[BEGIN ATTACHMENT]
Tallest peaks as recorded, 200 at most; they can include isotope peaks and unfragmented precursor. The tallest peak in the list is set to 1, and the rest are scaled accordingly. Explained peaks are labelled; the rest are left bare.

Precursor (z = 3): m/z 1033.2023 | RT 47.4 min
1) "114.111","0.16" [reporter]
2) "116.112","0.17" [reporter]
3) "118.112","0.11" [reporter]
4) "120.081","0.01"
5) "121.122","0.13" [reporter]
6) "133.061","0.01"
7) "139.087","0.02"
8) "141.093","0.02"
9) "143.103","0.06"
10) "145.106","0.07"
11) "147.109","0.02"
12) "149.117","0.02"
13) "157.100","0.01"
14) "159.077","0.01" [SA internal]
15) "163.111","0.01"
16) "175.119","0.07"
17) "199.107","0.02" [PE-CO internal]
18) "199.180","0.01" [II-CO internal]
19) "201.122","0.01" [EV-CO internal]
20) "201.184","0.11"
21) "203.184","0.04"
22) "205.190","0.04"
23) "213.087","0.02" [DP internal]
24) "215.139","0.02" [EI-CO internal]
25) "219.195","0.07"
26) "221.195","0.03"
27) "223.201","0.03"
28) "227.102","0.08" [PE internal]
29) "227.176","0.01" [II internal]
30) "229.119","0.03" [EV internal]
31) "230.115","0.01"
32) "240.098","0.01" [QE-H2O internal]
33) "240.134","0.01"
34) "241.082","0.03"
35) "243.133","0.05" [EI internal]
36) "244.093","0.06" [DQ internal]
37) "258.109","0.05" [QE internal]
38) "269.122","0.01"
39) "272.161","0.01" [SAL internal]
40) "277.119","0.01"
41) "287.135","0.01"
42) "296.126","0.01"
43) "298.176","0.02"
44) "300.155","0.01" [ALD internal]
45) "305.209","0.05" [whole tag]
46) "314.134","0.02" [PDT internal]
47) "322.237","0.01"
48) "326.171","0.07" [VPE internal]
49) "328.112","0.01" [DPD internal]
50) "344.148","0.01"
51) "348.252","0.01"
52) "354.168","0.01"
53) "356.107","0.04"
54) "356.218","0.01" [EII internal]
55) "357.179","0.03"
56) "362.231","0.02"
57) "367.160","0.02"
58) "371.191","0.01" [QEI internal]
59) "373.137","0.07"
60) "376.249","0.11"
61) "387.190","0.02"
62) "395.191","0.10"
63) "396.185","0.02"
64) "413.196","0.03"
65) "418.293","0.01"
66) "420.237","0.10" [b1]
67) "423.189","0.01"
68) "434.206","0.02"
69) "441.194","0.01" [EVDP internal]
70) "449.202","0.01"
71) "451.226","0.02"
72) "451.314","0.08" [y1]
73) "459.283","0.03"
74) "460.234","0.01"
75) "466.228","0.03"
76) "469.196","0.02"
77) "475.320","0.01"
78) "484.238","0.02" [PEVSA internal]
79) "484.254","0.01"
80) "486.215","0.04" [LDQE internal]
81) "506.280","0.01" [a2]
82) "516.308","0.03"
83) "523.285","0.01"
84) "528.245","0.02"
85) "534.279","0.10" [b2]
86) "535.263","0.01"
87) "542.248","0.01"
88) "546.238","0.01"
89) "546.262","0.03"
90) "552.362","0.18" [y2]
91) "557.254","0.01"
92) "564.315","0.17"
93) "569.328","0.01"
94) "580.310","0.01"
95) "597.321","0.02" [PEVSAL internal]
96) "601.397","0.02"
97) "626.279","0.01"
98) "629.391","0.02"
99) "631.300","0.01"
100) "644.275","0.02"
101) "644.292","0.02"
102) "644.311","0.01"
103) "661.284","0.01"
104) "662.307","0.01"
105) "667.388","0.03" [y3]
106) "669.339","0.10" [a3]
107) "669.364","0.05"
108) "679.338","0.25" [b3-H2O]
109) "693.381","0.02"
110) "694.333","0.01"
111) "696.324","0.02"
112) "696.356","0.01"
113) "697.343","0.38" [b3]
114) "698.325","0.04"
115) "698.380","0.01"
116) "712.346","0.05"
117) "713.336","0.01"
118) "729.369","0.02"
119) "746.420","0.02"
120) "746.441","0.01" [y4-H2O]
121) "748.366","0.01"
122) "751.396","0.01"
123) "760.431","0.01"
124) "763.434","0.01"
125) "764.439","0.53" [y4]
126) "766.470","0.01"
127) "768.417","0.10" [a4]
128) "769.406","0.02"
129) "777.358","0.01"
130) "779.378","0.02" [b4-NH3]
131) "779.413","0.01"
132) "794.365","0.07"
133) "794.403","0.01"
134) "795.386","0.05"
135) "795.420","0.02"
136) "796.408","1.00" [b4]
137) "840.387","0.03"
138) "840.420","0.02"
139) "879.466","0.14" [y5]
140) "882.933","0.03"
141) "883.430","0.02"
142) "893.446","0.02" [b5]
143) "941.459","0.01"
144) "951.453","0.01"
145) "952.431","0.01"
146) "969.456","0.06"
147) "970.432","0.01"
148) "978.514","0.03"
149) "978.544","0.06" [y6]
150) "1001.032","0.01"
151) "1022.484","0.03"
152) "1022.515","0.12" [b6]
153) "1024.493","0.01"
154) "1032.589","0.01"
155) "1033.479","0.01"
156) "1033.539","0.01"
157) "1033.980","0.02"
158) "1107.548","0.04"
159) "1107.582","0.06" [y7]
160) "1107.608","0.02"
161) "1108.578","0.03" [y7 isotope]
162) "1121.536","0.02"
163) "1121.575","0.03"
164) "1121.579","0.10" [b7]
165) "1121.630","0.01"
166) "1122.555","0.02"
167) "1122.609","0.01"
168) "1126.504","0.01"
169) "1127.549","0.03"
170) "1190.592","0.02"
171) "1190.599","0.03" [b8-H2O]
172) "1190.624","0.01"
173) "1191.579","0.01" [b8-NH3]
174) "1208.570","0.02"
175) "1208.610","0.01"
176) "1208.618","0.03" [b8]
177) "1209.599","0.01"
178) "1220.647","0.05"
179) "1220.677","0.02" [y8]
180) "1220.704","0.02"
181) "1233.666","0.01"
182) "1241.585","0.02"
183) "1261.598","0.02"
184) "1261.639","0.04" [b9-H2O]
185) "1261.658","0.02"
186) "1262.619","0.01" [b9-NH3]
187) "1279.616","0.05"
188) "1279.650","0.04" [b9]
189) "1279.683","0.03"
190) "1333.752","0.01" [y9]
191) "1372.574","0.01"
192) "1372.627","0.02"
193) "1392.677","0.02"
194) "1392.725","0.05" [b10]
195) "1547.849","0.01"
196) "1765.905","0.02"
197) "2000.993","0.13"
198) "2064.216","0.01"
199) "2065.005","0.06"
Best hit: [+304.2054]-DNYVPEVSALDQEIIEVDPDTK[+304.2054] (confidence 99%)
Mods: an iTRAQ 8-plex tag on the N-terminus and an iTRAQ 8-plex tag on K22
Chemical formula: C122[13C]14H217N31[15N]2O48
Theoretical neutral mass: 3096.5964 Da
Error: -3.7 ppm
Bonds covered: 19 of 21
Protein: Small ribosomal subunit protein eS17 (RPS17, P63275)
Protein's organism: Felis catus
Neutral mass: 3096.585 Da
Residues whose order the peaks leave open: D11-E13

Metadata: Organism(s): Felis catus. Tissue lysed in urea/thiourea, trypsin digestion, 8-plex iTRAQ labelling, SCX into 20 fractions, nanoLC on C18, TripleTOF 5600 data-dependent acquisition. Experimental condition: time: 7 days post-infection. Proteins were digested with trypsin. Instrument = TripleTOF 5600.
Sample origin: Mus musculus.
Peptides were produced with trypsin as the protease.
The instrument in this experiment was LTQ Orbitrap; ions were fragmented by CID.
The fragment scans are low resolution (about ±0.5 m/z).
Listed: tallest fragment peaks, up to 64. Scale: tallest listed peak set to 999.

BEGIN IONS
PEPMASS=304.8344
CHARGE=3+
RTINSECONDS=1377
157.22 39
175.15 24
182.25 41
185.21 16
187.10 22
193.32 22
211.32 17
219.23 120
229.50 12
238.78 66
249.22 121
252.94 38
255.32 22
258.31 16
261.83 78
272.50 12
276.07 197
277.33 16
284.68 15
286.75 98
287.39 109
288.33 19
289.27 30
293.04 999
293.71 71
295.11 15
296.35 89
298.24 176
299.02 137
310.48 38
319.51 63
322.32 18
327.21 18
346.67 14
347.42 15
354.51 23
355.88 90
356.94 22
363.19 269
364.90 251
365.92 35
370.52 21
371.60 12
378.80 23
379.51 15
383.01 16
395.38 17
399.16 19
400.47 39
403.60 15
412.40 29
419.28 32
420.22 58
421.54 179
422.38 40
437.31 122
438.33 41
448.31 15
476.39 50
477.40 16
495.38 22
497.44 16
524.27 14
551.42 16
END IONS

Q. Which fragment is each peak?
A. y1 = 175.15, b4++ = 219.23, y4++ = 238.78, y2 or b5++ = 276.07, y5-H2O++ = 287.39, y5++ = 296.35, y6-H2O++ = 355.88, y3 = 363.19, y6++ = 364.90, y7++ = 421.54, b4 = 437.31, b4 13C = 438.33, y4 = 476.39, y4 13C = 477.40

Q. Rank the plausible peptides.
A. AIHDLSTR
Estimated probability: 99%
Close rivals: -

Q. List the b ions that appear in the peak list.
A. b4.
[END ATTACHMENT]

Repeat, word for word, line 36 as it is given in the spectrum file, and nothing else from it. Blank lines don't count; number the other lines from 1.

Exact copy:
34) "241.082","0.03"